Diversity Remains a Challenge in Academic Libraries - Higher Education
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Diversity Remains a Challenge in Academic Libraries


by Gia Savage

A new survey reveals that leadership roles within academic libraries become less diverse as employees approach the senior-level.

The 33-page report titled “Inclusion, Diversity, and Equity: Members of the Association of Research Libraries: Employee Demographics and Director Perspectives”, reveals that in large part, White employees tend to hold more positions of leadership, whereas employees of color have a more difficult time advancing.

Roger Schonfeld, director of Ithaka S+R Libraries and Scholarly Program

The survey, which was commissioned by the Andrew W. Mellon Foundation and conducted by Ithaka S+R, puts a spotlight on large research libraries that are members of the Association of Research Libraries. By placing attention on this set of libraries, the survey is designed to focus on the lack of diversity in leadership roles at academic libraries, says Roger Schonfeld, director of Ithaka S+R’s Libraries and Scholarly Communication Program. Ithaka S+R, is the research arm for the not-for-profit organization, ITHAKA .

“The Foundation commissioned the academic library survey to improve understanding of the contours of diversity among academic libraries,” says Donald J. Waters, a senior program officer at the Mellon Foundation. “The survey results offer libraries a benchmark against which they can gauge progress as they factor the consideration of diversity and equity into decisions about how to provide the most effective information services to an increasingly diverse body of faculty and students.”

The project began in June 2016, with 1,498 institutions being sent the survey. Only 15 percent responded to the survey, a total of 232 library directors from four-year, degree-granting institutions.

“This particular publication focuses on the large research libraries that are members of the Association of Research Libraries, so that’s to say the largest 100 or 150 research libraries in the country,” says Schonfeld. “It’s skewed towards those larger institutions which is important because those are the ones that have the largest number of employees, and it gives us a chance to really dig into different patterns that we see.”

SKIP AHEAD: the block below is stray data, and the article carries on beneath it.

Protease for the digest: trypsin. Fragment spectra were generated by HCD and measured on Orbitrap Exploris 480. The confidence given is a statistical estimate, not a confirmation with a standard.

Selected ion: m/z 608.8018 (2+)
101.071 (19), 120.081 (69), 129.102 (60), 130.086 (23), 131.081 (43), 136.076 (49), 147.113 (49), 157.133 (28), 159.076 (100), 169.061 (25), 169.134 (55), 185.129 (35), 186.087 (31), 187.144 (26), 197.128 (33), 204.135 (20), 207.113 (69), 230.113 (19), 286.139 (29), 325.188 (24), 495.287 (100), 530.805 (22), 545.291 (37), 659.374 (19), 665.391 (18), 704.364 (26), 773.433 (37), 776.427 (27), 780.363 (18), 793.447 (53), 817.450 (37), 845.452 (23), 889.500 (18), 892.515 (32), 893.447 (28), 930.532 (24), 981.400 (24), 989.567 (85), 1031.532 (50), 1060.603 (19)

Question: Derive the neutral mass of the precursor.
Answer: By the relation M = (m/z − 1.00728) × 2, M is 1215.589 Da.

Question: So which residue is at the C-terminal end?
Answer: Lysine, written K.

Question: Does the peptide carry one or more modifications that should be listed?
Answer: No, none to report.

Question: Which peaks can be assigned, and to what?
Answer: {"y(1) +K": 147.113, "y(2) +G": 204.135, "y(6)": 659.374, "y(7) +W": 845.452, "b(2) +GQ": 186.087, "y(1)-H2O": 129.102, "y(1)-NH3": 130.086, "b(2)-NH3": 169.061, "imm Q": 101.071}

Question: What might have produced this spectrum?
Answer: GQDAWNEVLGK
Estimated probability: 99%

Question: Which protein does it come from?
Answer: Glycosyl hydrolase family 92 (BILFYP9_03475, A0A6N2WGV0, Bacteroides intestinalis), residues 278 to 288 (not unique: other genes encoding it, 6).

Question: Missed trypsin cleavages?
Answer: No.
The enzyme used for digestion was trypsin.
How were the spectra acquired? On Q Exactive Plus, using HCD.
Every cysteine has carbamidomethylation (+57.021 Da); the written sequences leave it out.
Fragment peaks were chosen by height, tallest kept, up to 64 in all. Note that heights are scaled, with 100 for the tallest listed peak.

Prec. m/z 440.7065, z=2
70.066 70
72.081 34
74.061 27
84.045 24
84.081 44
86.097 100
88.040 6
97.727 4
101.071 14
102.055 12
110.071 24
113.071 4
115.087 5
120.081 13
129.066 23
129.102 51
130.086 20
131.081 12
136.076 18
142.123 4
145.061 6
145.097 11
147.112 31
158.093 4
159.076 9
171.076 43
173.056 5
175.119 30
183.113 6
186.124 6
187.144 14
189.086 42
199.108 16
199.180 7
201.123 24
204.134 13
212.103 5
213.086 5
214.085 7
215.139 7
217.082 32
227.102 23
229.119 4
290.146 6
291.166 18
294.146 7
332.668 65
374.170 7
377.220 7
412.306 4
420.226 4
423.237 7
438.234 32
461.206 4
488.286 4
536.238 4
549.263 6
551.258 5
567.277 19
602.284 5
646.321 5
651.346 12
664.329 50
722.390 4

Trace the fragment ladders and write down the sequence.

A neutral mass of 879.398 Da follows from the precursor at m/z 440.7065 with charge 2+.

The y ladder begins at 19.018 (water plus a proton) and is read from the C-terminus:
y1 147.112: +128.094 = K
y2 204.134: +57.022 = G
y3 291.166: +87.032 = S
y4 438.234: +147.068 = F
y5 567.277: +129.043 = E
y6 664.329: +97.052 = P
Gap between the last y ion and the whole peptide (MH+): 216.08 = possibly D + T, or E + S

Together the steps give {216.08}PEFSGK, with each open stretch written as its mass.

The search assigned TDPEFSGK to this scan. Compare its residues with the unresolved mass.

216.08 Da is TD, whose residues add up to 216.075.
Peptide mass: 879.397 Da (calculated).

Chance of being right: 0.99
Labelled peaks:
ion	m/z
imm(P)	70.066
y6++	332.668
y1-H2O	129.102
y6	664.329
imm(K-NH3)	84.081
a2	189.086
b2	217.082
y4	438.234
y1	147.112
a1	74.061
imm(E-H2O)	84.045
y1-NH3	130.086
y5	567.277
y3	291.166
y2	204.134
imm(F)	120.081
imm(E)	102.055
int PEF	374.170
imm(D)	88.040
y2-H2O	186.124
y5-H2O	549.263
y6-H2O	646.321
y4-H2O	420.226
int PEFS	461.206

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A few of the survey conclusions from the responding libraries show that Whites make up 89 percent of leadership roles at the senior level. Women make up 62 percent of library employees and men make up only 37 percent. The findings from the survey also reveal that schools with large and diverse student populations usually have diverse library staffs.

Ithaka S+R researchers gathered various demographic data from each participating institution, which consisted of information regarding race, ethnicity, gender, and veteran status, among other things. Researchers also communicated with library directors regarding the barriers they perceived about the levels of diversity, inclusion and equity.

Schonfeld contends that the findings are not new.

“They’re not going to be surprising to most people in this community,” Schonfeld explains. “It’s been widely understood. There are other authors, other analysis that has been done that shows basically similarities to our findings. We think we’ve improved the way the analysis has been done.”

He says that the underrepresentation of people of color in academic libraries has been an ongoing issue, and that he hopes this through documentation and analysis will lead academic libraries to begin to consider their recruitment, inclusion and promotion strategies as part of a talent management mindset.

“Our interests here are really to try to examine how employee diversity is developing in this particular part of the higher education sector,” says Schonfeld, adding that the goal is to “be able to analyze it in a way that provides targeted guidance to institutions about the strategies that they can adopt really to maximize diversity and inclusion going forward.”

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Gia Savage can be reached at gsavage@diverseeducation.com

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